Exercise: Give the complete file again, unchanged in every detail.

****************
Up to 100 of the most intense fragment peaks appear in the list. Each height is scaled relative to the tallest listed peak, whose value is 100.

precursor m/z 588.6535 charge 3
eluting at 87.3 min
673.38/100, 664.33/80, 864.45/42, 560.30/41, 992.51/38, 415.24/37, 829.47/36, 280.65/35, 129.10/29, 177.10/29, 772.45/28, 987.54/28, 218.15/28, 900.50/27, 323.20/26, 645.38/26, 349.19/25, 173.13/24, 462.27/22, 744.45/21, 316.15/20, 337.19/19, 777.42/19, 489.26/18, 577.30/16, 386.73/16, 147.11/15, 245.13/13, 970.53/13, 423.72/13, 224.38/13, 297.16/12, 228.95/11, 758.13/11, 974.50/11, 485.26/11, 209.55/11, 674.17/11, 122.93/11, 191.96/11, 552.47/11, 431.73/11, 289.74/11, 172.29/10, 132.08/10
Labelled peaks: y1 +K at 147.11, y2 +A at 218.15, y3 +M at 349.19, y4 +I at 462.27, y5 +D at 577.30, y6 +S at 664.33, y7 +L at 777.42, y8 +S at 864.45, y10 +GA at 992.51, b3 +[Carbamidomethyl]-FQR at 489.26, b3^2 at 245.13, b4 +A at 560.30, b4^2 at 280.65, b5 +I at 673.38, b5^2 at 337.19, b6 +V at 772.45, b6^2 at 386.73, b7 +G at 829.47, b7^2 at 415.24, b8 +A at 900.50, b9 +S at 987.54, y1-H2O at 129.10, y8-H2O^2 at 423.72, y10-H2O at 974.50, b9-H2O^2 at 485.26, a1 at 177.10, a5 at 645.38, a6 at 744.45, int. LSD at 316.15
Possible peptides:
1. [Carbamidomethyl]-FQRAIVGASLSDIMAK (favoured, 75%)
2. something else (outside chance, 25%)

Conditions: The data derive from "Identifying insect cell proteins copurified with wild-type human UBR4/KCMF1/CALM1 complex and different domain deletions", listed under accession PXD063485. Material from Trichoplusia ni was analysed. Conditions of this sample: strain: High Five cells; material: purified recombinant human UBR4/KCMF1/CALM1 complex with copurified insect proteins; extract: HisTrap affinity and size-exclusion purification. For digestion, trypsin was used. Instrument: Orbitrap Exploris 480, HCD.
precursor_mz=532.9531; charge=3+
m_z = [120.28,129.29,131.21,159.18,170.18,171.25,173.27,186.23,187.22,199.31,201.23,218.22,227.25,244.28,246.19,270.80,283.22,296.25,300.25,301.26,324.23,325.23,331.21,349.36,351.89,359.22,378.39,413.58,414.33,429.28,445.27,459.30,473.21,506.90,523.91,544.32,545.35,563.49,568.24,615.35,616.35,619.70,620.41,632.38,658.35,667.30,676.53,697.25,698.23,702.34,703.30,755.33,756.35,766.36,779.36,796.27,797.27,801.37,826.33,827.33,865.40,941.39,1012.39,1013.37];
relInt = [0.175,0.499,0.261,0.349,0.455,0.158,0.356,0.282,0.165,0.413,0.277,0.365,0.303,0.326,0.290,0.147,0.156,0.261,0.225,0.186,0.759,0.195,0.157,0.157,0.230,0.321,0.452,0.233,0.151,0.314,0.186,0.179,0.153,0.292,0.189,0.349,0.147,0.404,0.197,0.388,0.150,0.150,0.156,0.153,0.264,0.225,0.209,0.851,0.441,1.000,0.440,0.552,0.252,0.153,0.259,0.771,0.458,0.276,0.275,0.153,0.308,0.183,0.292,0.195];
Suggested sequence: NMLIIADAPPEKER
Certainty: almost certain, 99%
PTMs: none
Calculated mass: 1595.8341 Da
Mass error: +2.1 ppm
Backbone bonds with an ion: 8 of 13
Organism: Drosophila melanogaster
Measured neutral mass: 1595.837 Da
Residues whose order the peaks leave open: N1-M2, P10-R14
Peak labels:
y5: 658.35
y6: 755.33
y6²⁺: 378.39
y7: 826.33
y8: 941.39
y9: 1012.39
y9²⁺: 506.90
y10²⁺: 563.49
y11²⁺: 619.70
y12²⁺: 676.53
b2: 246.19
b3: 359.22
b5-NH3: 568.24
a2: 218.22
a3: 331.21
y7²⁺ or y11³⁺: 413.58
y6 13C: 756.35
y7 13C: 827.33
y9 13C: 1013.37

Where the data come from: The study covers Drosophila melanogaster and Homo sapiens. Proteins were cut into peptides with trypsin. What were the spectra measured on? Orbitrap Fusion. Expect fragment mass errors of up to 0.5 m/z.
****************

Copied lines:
Up to 100 of the most intense fragment peaks appear in the list. Each height is scaled relative to the tallest listed peak, whose value is 100.

precursor m/z 588.6535 charge 3
eluting at 87.3 min
673.38/100, 664.33/80, 864.45/42, 560.30/41, 992.51/38, 415.24/37, 829.47/36, 280.65/35, 129.10/29, 177.10/29, 772.45/28, 987.54/28, 218.15/28, 900.50/27, 323.20/26, 645.38/26, 349.19/25, 173.13/24, 462.27/22, 744.45/21, 316.15/20, 337.19/19, 777.42/19, 489.26/18, 577.30/16, 386.73/16, 147.11/15, 245.13/13, 970.53/13, 423.72/13, 224.38/13, 297.16/12, 228.95/11, 758.13/11, 974.50/11, 485.26/11, 209.55/11, 674.17/11, 122.93/11, 191.96/11, 552.47/11, 431.73/11, 289.74/11, 172.29/10, 132.08/10
Labelled peaks: y1 +K at 147.11, y2 +A at 218.15, y3 +M at 349.19, y4 +I at 462.27, y5 +D at 577.30, y6 +S at 664.33, y7 +L at 777.42, y8 +S at 864.45, y10 +GA at 992.51, b3 +[Carbamidomethyl]-FQR at 489.26, b3^2 at 245.13, b4 +A at 560.30, b4^2 at 280.65, b5 +I at 673.38, b5^2 at 337.19, b6 +V at 772.45, b6^2 at 386.73, b7 +G at 829.47, b7^2 at 415.24, b8 +A at 900.50, b9 +S at 987.54, y1-H2O at 129.10, y8-H2O^2 at 423.72, y10-H2O at 974.50, b9-H2O^2 at 485.26, a1 at 177.10, a5 at 645.38, a6 at 744.45, int. LSD at 316.15
Possible peptides:
1. [Carbamidomethyl]-FQRAIVGASLSDIMAK (favoured, 75%)
2. something else (outside chance, 25%)

Conditions: The data derive from "Identifying insect cell proteins copurified with wild-type human UBR4/KCMF1/CALM1 complex and different domain deletions", listed under accession PXD063485. Material from Trichoplusia ni was analysed. Conditions of this sample: strain: High Five cells; material: purified recombinant human UBR4/KCMF1/CALM1 complex with copurified insect proteins; extract: HisTrap affinity and size-exclusion purification. For digestion, trypsin was used. Instrument: Orbitrap Exploris 480, HCD.
precursor_mz=532.9531; charge=3+
m_z = [120.28,129.29,131.21,159.18,170.18,171.25,173.27,186.23,187.22,199.31,201.23,218.22,227.25,244.28,246.19,270.80,283.22,296.25,300.25,301.26,324.23,325.23,331.21,349.36,351.89,359.22,378.39,413.58,414.33,429.28,445.27,459.30,473.21,506.90,523.91,544.32,545.35,563.49,568.24,615.35,616.35,619.70,620.41,632.38,658.35,667.30,676.53,697.25,698.23,702.34,703.30,755.33,756.35,766.36,779.36,796.27,797.27,801.37,826.33,827.33,865.40,941.39,1012.39,1013.37];
relInt = [0.175,0.499,0.261,0.349,0.455,0.158,0.356,0.282,0.165,0.413,0.277,0.365,0.303,0.326,0.290,0.147,0.156,0.261,0.225,0.186,0.759,0.195,0.157,0.157,0.230,0.321,0.452,0.233,0.151,0.314,0.186,0.179,0.153,0.292,0.189,0.349,0.147,0.404,0.197,0.388,0.150,0.150,0.156,0.153,0.264,0.225,0.209,0.851,0.441,1.000,0.440,0.552,0.252,0.153,0.259,0.771,0.458,0.276,0.275,0.153,0.308,0.183,0.292,0.195];
Suggested sequence: NMLIIADAPPEKER
Certainty: almost certain, 99%
PTMs: none
Calculated mass: 1595.8341 Da
Mass error: +2.1 ppm
Backbone bonds with an ion: 8 of 13
Organism: Drosophila melanogaster
Measured neutral mass: 1595.837 Da
Residues whose order the peaks leave open: N1-M2, P10-R14
Peak labels:
y5: 658.35
y6: 755.33
y6²⁺: 378.39
y7: 826.33
y8: 941.39
y9: 1012.39
y9²⁺: 506.90
y10²⁺: 563.49
y11²⁺: 619.70
y12²⁺: 676.53
b2: 246.19
b3: 359.22
b5-NH3: 568.24
a2: 218.22
a3: 331.21
y7²⁺ or y11³⁺: 413.58
y6 13C: 756.35
y7 13C: 827.33
y9 13C: 1013.37

Where the data come from: The study covers Drosophila melanogaster and Homo sapiens. Proteins were cut into peptides with trypsin. What were the spectra measured on? Orbitrap Fusion. Expect fragment mass errors of up to 0.5 m/z.